Prague - New Human Rights Minister Jiri Dienstbier wants the government to ask for the abolition of the Czech opt-out from the EU Charter of Fundamental Rights, part of the Lisbon Treaty, which ex-president Vaclav Klaus pushed through, Dienstbier (Social Democrats, CSSD) said today.
Nový ministr pro legislativní radu vlády, lidská práva a rovné příležitosti Jiří Dienstbier (vlevo) převzal 29. ledna na Pražském hradě pověření z rukou prezidenta Miloše Zemana ČTK Doležal Michal
This would be a symbolic and significant step by which the Czech Republic would strongly avow human rights protection, Dienstbier (Social Democrats CSSD), minister for the Government Legislative Council, human rights and equal opportunities, told reporters after the government´s first meeting.
"Rights are protected by other constitutional documents and international treaties as well but I suppose that our citizens deserve to have the same extent of human rights protection as the citizens of other EU member states," Dienstbier told a press conference.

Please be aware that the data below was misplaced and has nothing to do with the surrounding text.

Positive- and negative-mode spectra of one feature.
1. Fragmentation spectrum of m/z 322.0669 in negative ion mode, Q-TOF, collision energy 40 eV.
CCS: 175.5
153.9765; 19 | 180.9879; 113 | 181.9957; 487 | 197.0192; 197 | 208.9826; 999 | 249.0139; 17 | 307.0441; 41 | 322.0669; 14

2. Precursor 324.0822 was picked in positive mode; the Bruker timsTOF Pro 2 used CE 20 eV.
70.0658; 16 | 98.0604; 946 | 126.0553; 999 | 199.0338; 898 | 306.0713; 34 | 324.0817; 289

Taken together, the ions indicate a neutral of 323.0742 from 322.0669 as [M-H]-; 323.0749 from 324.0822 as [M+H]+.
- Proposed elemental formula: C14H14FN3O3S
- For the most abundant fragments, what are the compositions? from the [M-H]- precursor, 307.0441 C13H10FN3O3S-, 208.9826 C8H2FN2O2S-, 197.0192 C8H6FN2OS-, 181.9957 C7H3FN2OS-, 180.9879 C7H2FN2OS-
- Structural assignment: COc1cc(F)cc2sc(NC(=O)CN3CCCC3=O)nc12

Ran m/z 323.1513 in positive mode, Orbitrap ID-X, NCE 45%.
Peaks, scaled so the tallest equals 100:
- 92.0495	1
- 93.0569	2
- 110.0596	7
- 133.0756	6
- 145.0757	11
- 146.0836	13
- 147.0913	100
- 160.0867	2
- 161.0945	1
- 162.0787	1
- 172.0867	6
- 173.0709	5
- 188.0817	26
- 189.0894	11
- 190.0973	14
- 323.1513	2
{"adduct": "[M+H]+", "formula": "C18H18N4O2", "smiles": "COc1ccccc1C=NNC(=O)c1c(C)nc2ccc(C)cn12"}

The CSSD criticised Klaus´s step in the past.
Then president Klaus (2003-2013) demanded a Czech opt-out from the EU Charter of Fundamental Rights in October 2009 as his condition for signing the Lisbon Treaty.
He justified it by fears of Sudeten Germans' claims on the property confiscated from them in former Czechoslovakia on the basis of the Benes decrees after WWII, with the European Court of Justice. However, most legal experts ruled out such a risk.
The EU summit approved the opt-out for the Czech Republic in October 2009. Klaus then signed the Lisbon Treaty as the last EU head of state.
Last year, the European Parliament recommended that the EU member states do not deal with the Czech opt-out from the Lisbon Treaty. The EP's stance is not binding in this respect.
Zeman appointed the centre-left coalition government of the CSSD, the ANO movement and the Christian Democrats (KDU-CSL) today.